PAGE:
The past eight years have witnessed the emergence of a new series of crises for the Eastern European regimes. May 1980 was marked by the death of Marshal Tito and the beginning of a difficult and complicated succession process in Yugoslavia. It is impossible to forget the beginning of a new social and political crisis in Poland in August, 1980; the official union evaporated and was replaced by the grassroots Solidarity Union, led by militant Catholic Lech Walesa. At the end of 1982, the Polish general Jaruzelski introduced martial law and outlawed Solidarity. The disturbances caused by the rapid changes of leadership in the Soviet Union itself hardly bear mentioning, as the policies of the State and Party leadership in the Eastern European nations are directly affected by decisions in Moscow.

Apart from sensationalist headlines, however, Eastern Europe is rarely examined in detail by the world press. We believe that this lack of interest is due not only to the overshadowing effect of events in Central America, Asia and the Middle East, considered to be more important to the United States, but also to a lack of knowledge of Eastern Europe's rich past and complex present. As Eastern Europe will be increasingly important both politically and economically in East-West relations, our intention in publishing this volume is to present a synthesis of Eastern European history incorporating precise documentation to the general public, journalists, teachers, students, and politicians. Our goal is to inform the reader about the real Eastern Europe -- its inhabitants, their early and recent history, their similarities and their differences.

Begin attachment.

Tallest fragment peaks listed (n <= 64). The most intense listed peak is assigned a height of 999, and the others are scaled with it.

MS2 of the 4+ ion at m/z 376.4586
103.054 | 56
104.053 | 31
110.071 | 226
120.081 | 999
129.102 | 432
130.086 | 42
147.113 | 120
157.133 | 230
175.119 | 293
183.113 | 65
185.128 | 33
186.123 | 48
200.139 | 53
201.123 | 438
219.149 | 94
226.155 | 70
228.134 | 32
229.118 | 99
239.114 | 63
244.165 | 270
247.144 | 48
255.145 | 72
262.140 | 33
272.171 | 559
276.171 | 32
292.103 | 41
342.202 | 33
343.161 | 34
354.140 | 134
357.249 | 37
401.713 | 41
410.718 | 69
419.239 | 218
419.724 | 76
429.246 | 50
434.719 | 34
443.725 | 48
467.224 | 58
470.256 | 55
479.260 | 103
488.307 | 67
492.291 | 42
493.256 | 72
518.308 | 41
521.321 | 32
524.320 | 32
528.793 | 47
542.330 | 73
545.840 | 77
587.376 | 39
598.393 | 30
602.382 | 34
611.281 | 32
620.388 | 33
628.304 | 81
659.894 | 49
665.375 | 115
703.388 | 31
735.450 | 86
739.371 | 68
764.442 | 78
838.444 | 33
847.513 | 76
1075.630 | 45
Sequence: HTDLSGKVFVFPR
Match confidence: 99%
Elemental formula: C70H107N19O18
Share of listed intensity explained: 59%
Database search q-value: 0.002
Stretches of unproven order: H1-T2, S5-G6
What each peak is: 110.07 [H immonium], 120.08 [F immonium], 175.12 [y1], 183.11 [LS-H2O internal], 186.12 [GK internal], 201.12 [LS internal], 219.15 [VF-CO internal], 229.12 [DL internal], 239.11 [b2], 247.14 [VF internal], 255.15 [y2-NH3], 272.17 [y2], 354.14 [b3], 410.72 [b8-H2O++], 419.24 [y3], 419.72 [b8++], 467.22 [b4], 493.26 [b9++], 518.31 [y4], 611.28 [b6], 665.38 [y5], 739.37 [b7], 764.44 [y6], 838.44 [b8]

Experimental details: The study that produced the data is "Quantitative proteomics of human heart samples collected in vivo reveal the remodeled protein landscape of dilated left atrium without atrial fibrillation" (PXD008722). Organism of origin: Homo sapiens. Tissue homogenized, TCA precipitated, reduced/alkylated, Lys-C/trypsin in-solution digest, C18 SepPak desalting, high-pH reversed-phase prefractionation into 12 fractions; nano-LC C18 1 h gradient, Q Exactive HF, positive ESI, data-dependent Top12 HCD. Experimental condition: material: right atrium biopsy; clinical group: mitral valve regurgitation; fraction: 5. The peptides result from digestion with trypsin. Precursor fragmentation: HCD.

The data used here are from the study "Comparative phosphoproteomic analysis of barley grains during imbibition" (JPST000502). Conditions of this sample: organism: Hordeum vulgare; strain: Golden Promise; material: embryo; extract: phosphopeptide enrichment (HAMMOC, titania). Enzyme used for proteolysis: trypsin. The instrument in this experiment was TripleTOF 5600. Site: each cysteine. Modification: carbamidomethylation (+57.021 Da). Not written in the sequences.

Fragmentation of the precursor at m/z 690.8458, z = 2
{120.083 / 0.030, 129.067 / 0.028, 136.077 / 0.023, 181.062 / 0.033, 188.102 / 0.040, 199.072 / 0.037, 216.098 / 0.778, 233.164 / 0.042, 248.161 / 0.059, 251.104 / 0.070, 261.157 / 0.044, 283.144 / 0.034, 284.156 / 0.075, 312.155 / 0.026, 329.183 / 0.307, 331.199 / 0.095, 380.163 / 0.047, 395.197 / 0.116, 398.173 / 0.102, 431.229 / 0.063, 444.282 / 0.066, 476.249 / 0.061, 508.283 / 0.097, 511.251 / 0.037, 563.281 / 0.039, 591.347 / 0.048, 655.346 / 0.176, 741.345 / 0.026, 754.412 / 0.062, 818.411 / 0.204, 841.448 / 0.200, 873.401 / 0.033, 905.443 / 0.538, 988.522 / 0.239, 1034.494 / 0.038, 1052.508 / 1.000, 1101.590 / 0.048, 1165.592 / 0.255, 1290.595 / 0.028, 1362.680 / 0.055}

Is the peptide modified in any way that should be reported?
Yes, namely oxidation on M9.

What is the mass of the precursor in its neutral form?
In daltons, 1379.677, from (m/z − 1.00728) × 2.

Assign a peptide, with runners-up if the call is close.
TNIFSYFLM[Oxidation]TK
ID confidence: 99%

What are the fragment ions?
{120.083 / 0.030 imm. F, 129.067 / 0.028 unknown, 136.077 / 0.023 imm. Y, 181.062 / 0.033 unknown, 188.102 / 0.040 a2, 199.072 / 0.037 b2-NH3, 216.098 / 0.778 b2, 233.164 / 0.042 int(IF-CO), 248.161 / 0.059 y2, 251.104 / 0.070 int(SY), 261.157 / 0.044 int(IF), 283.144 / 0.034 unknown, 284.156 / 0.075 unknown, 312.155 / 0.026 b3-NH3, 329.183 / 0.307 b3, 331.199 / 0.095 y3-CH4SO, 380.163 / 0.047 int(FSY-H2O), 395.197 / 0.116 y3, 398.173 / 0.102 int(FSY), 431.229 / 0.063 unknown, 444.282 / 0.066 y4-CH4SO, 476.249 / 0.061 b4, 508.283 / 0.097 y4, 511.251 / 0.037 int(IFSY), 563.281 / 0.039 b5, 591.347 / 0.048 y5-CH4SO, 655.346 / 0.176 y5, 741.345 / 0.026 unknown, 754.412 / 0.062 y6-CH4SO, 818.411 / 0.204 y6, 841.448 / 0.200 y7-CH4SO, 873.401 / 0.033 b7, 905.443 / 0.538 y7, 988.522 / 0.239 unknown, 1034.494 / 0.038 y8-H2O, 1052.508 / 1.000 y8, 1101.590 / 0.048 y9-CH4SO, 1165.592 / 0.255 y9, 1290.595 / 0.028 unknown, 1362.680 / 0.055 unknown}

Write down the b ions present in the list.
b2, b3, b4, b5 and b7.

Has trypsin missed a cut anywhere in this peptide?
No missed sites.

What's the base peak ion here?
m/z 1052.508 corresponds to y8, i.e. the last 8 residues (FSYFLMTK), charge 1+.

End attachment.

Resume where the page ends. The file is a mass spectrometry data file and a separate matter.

Any historical examination can only be partial and imperfect; the authors should accordingly be the first to deplore this fact and to present an apology to the reader. While accepting this, we wish to note that our study is inspired by a sincere desire to approach the truth, even if this entails assailing some of the myths surrounding Eastern European history.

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Chapter 1

The Human Puzzle of Eastern Europe

More than 140 million inhabitants, eight states, at least a dozen languages, two alphabets in current use and six religions; these facts briefly illustrate the complexity of the human landscape in Eastern Europe at the end of its long history of invasions, civil and foreign wars, forced or voluntary population shifts, and territorial modifications and persecutions. Language is one of the principle criteria used to distinguish the peoples that inhabit the East European region, since in Eastern Europe, citizenship is an inadequate description of a population. In historical perspective, the existence of multinational states such as the Austro-Hungarian monarchy, as well as the partition of nations, has created a conflict between linguistic and state borders. The appearance and development of the concept of nationalism as a concept of international law in the l9th century did have an effect on the birth -- or rebirth -- of nation states, but the gap between ethnic and geographical borders still exists.